A Guide to StAnza, Scotland’s International Poetry Festival

St Andrews Bay | © Jamo Spingal / Flickr
St Andrews Bay | © Jamo Spingal / Flickr
Photo of Deborah Chu
24 December 2017

‘Poetry is life distilled,’ declared writer Gwendolyn Brooks. And that’s exactly what StAnzaScotland’s international poetry festival – sets out to prove. Taking place every March in the seaside town of St. Andrews, poets and poetry-lovers from around the world come to celebrate the beauty and enduring importance of verse, as well as explore some of the most pressing issues in our society today.

© Thought Catalog / Unsplash

Conceived in 1997 by St. Andrews-based poets Brian Johnstone, Anne Crowe and Gavin Bowd, the first iteration of StAnza included poets John Burnside and Paul Durcan. Since then, StAnza has hosted Poet Laureates from the past and present, such as Irish luminary Seamus Heaney, and major contemporary artists from over 50 countries. In over two decades StAnza has grown from an endeavour between a trio of friends, to a major European festival.

St Andrews | © grassrootsgroundswell / Flickr

With over 100 events each year across the four-day programme, StAnza truly has something for everyone. For passionate consumers of verse, there will be readings and performances from the best established and up-and-coming poets around the world. And for the aspiring poet, StAnza offers workshops on different topics, as well as open mic nights and ‘Inspire Sessions,’ which offer writing prompts to inspire participants to take up their pen.

Open Mic | © Ed Schipul / Flickr

With a mission to ‘bring poetry to audiences and enable encounters with poetry,’ the organisers of StAnza are out to refute common dismissals of poetry as arcane and outdated. Poetry can, in fact, be a potent vehicle for confronting some of the most fraught subjects of our day. In light of the current political climate surrounding nationhood and identity, a central theme of the festival this year will be ‘Borderlines‘ – how poetry and art can inspire empathy across divisions, both geographical and personal, and how the blurring of distinctions can lead to new fertile ground for creativity.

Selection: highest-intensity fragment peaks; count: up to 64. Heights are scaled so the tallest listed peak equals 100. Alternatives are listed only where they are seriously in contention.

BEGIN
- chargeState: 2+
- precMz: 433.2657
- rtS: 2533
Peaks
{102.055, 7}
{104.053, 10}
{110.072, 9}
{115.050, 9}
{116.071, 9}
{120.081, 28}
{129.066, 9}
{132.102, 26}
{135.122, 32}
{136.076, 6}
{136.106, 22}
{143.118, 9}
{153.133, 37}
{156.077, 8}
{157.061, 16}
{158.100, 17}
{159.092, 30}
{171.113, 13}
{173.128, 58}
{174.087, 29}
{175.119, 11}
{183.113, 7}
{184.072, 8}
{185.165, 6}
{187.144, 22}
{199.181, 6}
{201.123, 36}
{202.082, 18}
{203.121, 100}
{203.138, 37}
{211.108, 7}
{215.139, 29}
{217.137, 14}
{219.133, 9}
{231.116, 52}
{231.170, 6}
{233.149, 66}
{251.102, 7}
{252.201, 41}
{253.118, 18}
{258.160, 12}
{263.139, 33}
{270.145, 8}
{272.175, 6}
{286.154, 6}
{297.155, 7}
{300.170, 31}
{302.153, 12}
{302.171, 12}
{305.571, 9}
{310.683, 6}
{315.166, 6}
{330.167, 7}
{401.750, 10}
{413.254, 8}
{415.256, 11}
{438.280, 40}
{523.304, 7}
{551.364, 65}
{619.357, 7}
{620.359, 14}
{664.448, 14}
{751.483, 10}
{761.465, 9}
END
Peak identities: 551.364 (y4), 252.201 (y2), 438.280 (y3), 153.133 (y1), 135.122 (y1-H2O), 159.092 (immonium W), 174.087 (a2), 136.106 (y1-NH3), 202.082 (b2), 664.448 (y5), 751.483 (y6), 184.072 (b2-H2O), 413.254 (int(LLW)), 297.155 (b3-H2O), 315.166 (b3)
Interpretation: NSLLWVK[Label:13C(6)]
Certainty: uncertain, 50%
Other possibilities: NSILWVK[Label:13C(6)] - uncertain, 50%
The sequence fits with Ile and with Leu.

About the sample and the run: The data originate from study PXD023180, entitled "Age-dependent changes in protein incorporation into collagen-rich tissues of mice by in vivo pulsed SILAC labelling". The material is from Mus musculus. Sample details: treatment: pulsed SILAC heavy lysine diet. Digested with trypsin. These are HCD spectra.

Indeed, StAnza has no intention of staying in its lane and conforming to traditional conceptions of what poetry is or should be. Determinedly cross-disciplinary, StAnza invites visual artists, theatre and digital practitioners to engage with poetry in their chosen medium. One of their most famous projects is the digital Poetry Map of Scotland, an interactive map that catalogues poetry written about specific places in Scotland. The hope is that one day, every inch of the country will be covered with poetry – every firth, town, loch and munro.

Castle Light, Highlands | © Angelo Amboldi / Flickr

Not only are words a focal point to this festival, but language is as well. As a Scottish festival, StAnza shines a spotlight on traditional as well as new writing in Scots and Gaelic. Highlighting the importance of showcasing poetry in a diversity of national languages, as well as regional and dialect tongues, StAnza has a different language focus each year. This year the theme is ‘Going Dutch,’ which will showcase poetry in Dutch, Flemish and Frisian, as well as film and art installations celebrating the poetic history of the Low Countries.

Netherlands | © David Evers / Flickr

Having recently unveiled a 2018 programme that promises to be bigger, deeper and more electrifying than ever before, the only question that remains is – what are you waiting for? Tickets go on sale 17 January, so there’s no time to waste. As the poet e. e. cummings once shouted at an indifferent audience: ‘Well, write poetry, for God’s sake, it’s the only thing that matters.’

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